Which Pea to Pick?
Peas are one of the earliest crops to mature in the springtime, and they can be used in all kinds of dishes. In fact, you can eat some of them right off the vine! Usually, the biggest decision is just what type of pea to use: garden peas, sugar snap peas or snow peas? Let’s take a look at each…
When most people think of peas, they think of those pictures here—garden peas. Note that they are also called English peas, shelling peas, standard peas or common peas—sheesh! But there are two things that definitely separate them from the other two types. First of all, garden peas do not have an edible pod, and that is why we shell them. And secondly, we wait until the seeds, or the actual peas, are fully plumped up and mature before we eat them. Garden peas add color, texture and valuable fiber to meals. Just pop them out of the pods and cook in a little salted boiling water until tender—about 3-4 minutes. But one must remember that garden peas vary enormously in size and the time they take to cook—so, large, older peas may take 10-20 minutes to cook! In any case, these small green balls make a delicious accompaniment to any spring meal, not to mention, a lovely, delicate soup (my recipe follows) which really lets the flavor of the peas sing out.
At first glance, sugar snap peas look like garden peas. However, the pods of sugar snap peas are more curved than garden peas and a bit glossier in color. Like garden peas, the seeds are allowed to plump a bit, but the pods are crisp and edible. Sugar snap peas are actually a cross between the garden pea and the snow pea. Sugar snaps as they are often called, add lots of fiber to the diet and are wonderful steamed, added to stir-fries or roasted with just a light coating of olive oil, sea salt, and black pepper.
The easiest way to recognize snow peas? Their pods are almost flat. When hanging from the vine, ripe snow peas are nearly translucent and you can see the peas inside. The peas themselves are not allowed to mature and these peas are grown solely for their whole pods. Sweet and delicate, snow peas take maybe a minute to steam—just until tender-crisp. Added at the very end of cooking, snow peas add a beautiful splash of color and fiber to any dish.
It is almost mid-June here in Pennsylvania where I live, and within another week or so, garden peas will hit the farmer’s markets. I am including my recipe for fresh pea soup, featuring garden, or English peas. Along with a handful of fresh spinach and fresh herbs like mint, basil or tarragon, this soup is sure to become part of your repertoire —it is creamless and vegan. However, a splash of heavy cream can be stirred into each bowl upon serving, and feel free to substitute chicken stock for the vegetable stock in the cooking process—what I want is for you to be inspired. Follow all or just some of my recipe—and remember, you are only as limited as your imagination!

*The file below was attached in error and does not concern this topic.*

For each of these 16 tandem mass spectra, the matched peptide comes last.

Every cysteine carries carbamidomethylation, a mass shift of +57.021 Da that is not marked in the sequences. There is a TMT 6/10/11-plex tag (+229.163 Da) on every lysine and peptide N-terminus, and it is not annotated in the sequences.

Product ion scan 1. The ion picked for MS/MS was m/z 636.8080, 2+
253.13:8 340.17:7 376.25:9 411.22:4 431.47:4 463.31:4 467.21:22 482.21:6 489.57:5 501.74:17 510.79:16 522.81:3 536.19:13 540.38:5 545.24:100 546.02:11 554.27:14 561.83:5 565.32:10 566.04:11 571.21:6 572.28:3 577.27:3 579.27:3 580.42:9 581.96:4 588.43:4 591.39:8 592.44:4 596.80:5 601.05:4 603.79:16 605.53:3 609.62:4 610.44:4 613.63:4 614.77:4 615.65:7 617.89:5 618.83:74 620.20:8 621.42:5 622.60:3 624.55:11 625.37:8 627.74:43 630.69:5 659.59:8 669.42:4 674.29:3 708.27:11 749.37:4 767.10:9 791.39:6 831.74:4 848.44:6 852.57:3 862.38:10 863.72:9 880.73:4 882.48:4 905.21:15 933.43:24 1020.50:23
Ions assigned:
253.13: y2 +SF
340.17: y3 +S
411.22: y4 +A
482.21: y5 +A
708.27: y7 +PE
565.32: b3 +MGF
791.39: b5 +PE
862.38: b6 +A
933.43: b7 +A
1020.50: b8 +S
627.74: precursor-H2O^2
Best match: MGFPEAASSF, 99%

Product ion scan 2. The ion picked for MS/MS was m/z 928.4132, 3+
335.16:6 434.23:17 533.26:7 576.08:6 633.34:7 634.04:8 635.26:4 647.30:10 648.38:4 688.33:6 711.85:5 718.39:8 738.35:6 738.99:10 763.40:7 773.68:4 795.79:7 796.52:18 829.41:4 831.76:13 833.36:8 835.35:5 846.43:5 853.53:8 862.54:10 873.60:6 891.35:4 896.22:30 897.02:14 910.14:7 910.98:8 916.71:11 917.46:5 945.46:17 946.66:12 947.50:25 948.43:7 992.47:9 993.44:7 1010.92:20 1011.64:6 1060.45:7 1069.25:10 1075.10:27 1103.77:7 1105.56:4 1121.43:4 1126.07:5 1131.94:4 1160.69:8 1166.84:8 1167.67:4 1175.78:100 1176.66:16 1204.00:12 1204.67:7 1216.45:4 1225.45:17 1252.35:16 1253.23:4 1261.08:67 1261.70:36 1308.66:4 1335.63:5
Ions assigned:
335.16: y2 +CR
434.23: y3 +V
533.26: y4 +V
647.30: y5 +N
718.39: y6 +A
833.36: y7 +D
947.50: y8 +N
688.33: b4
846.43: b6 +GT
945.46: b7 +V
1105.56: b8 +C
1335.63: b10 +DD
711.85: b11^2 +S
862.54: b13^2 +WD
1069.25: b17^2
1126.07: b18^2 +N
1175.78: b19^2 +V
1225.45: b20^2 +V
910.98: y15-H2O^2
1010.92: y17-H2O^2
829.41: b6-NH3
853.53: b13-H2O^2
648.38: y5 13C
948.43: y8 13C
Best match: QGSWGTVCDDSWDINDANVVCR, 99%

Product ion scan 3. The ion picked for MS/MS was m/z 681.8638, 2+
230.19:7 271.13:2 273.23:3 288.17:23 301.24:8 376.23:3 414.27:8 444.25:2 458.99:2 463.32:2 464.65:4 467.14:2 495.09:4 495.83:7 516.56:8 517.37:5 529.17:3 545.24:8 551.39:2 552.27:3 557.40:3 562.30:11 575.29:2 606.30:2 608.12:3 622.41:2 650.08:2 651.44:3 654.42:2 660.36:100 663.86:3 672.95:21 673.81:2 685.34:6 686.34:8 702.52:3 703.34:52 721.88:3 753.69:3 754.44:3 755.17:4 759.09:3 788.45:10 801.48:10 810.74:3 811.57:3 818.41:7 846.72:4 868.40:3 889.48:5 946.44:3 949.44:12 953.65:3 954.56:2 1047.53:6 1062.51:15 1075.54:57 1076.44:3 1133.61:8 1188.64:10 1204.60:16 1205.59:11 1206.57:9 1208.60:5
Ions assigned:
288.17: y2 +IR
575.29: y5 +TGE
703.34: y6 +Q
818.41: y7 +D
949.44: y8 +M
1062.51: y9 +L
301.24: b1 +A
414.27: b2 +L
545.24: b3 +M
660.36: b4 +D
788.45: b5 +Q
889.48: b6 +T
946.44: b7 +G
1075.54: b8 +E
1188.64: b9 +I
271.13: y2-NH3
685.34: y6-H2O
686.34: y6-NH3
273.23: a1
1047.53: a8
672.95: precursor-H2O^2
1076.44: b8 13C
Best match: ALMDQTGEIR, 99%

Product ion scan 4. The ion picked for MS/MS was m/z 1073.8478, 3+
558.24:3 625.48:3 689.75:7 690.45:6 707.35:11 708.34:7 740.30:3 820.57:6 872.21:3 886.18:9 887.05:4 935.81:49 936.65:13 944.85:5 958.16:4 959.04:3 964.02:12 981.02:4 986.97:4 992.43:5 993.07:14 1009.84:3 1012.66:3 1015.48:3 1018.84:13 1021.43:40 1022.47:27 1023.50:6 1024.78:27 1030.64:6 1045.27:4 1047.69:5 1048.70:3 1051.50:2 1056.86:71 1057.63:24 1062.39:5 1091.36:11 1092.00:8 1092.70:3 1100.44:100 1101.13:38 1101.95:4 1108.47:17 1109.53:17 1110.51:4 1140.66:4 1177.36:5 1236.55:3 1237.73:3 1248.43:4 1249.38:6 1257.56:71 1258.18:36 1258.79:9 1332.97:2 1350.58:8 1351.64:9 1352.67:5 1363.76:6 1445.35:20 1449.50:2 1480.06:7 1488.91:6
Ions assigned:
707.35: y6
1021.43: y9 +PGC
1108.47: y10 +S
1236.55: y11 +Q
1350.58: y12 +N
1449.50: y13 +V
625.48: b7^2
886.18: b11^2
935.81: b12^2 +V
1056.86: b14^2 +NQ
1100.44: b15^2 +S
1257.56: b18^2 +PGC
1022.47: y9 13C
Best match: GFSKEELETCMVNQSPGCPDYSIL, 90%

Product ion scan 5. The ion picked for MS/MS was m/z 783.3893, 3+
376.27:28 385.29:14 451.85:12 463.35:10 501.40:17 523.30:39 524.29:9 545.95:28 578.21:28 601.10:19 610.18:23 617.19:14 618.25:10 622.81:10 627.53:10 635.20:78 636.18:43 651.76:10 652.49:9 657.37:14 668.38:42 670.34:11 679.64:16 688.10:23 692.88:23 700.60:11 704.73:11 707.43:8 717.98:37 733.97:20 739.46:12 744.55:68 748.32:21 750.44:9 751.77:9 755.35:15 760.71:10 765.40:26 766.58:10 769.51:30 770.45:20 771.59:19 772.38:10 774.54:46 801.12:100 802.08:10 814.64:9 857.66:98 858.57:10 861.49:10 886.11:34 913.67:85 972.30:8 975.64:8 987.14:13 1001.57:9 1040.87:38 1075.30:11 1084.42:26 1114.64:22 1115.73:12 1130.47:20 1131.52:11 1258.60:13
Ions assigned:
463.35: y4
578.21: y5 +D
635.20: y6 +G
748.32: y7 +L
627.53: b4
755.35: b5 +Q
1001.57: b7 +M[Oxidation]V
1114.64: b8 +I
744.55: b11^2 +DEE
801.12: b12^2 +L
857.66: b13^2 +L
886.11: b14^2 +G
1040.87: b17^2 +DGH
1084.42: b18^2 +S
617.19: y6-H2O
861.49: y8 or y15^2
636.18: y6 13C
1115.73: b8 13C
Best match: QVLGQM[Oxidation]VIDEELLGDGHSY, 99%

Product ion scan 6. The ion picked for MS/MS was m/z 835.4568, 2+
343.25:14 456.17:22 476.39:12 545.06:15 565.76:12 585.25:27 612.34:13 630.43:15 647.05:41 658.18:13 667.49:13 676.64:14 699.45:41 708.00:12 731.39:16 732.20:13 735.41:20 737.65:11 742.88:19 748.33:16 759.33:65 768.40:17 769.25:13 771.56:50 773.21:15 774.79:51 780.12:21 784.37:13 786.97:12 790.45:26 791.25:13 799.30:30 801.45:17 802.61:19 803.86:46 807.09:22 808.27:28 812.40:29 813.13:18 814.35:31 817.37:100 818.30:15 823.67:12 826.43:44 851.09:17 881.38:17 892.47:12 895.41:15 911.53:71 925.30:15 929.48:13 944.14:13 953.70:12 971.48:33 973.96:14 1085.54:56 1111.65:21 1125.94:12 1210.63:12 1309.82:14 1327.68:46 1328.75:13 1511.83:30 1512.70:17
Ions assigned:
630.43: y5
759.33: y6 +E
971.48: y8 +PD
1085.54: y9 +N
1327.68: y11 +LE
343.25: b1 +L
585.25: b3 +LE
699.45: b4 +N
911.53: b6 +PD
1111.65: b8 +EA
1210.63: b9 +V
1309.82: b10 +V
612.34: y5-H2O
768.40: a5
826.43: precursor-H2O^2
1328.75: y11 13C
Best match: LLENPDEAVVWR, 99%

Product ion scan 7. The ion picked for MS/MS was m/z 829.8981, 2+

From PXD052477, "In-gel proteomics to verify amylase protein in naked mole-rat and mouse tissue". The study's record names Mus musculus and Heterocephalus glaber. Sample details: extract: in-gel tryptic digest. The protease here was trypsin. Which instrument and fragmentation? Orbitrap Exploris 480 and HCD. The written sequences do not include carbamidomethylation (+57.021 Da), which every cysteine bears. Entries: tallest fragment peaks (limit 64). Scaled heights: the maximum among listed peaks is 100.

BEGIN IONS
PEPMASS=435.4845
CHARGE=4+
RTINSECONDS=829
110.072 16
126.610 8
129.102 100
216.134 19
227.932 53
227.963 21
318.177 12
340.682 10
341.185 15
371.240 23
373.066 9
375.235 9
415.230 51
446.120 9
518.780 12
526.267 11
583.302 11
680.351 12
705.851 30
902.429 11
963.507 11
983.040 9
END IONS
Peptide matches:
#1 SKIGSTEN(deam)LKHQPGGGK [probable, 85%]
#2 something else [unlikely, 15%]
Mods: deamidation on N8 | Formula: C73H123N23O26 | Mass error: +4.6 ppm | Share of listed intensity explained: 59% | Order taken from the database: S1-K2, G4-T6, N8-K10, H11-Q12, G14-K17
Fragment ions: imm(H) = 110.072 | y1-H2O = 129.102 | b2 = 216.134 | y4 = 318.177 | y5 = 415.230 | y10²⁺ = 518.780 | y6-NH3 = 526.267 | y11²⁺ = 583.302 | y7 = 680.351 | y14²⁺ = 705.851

The days are getting hotter now, and a nice chilled soup makes a wonderful first course or light lunch, especially when served with fresh fruit on the side.
CLICK TO DOWNLOAD: Chilled English Pea Soup
Chilled English Pea Soup
Makes 4-6 servings
This is a very light and delicate soup which lets the flavor of the fresh peas sing out. And although it is wonderful cold, this soup is also very good hot.
2 teaspoons olive oil
1 onion, roughly chopped or 6 chopped spring onions, including some of the greens
1 clove garlic, roughly chopped
3 cups vegetable stock
4 cups shucked English peas
6 leaves each: fresh mint and basil
1 cup fresh spinach, coarsely chopped
2 slices bread French or Italian bread, crusts removed and torn into small pieces
Sea salt and freshly ground black pepper to taste
Extra basil and mint for serving
In a deep saucepan, warm the olive oil over medium heat and add the onion and garlic; gently saute just until the vegetables start to sweat, about 3 minutes; add the vegetable stock and bring to a boil over medium-high heat.
Stir in the peas, basil and mint leaves, reduce the heat to medium, and simmer about 4 minutes, or just until the peas are tender.
Remove the pan from the heat and stir in the spinach and pieces of bread. Carefully ladle the soup into a blender or food processor and pulse just until smooth, or if you like, leave it a bit chunky; check the seasonings, and add salt and black pepper to taste.
Pour the soup into a large bowl and refrigerate at least 4 hours. Serve portions chilled garnished with sprigs of fresh mint or basil—or both!